But why price first? Here is a personal example. My wife and I were at home, shopping online for a set of four dining room chairs for our new table, and we found what we thought were the perfect ones. I mean they were beautiful and matched our new table perfectly. The price? $2,200.00 each. The table barely cost as much. So, we decided to keep looking since we did not want to spend $8,800.00 on a set of four chairs. We ended up buying a different set of four chairs online – they were on sale for half price and a lot less money, and they look great with our table! It makes sense that consumers want to know the price upfront. They need to know if the cost is in their budget – if not, they are moving on as we did on the set of expensive chairs.
The Cooling-off Effect
And so it goes with the process of buying, which is challenging for the salesperson. You are in a constant struggle to keep the attention of the prospect because they have competing issues going on that require their attention. There may be several “prior commitments,” which perhaps correspond with the product or service you are selling or may conflict with it. There is just a lot going with the potential buyer that vies for their attention. Which explains why many times, you will have an initial meeting with a prospect, and they are “red hot” and suddenly become cold as ice, as if they never had any interest at all. This flip-flop baffles you as to what just happened. Here is what happened. Since they didn’t immediately act, they cooled-off. Again, put yourself in the prospect’s shoes. Have you ever been interested in a product or service and then totally lost interest and never considered it ever again?
I have – many times. Not too long ago, I was in the market for a new car. I researched the vehicle that I was interested in purchasing, studied online reviews, and even attended the North American International Auto Show. So, I was at the car show and sat in the front seat of the vehicle, but I didn’t really like it and moved on. That is what buyer readiness is all about. You see, sometimes it comes on quickly, other times, it builds slowly, and then it disappears.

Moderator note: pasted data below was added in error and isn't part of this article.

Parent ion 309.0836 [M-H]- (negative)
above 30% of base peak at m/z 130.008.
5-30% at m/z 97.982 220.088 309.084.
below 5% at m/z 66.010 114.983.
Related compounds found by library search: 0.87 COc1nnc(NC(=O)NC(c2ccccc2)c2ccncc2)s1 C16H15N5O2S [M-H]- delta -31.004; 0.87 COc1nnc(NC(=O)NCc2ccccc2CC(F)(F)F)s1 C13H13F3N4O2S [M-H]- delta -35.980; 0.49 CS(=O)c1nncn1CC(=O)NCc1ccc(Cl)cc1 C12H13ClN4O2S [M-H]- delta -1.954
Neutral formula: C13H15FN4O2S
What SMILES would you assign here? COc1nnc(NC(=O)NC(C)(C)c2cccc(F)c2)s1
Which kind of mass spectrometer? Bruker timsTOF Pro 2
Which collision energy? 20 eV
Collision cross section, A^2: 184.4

Knowing this, what strategy do you think would be the best when you have an initial meeting with an interested prospect? It seems reasonable that you would want to deliver a high-quality presentation right then, including, if possible, a proposal and asking the prospect to buy.
You may be thinking that after you offer a proposal, some prospects want time to think things over. Sure, people will ask for time to think over your offer. However, that is different from chasing a prospect after the fact. It is always a best practice to make a proposal (if appropriate in your industry), and it is best to ask them to buy. If the prospect asks for time to consider your proposal, then you can agree to a set time for them to give you a firm answer. Something to keep in mind is when you agree to a specific timeframe with the prospects in most cases, they have already decided to buy or not right then but want to give you their final decision later. Let’s say the prospect tells the salesperson that they need three days to decide. Okay – in three days, the salesperson will either have a deal or not. That is a far better situation than chasing the prospect around trying to make another appointment to make them an offer and then ask them to buy and finally make a decision. The latter approach sounds like a lot of unnecessary delaying and chasing. I think you can see that when you postpone the proposal making and asking, you run the risk of the prospect cooling-off and ultimately deciding to do nothing. Remember, it is always easy for prospects to do nothing. What must they do to do nothing? Nothing! That is why it is so easy.
The Bottom Line
To adapt to the 2020 consumer, you must provide straightforward answers to their questions. Your answers should position your product or service strategically. Then deliver your best initial presentation, and, if possible, make a proposal and ask them to buy right then. Unfortunately, unless changes in strategy are made, many salespeople will find themselves spending most of their time chasing consumers who have cooled-off and are never going to buy what they are selling. In most cases, this rarely results in new sales. So, why not embrace changes in consumer behavior, adapt, and see your sales increase.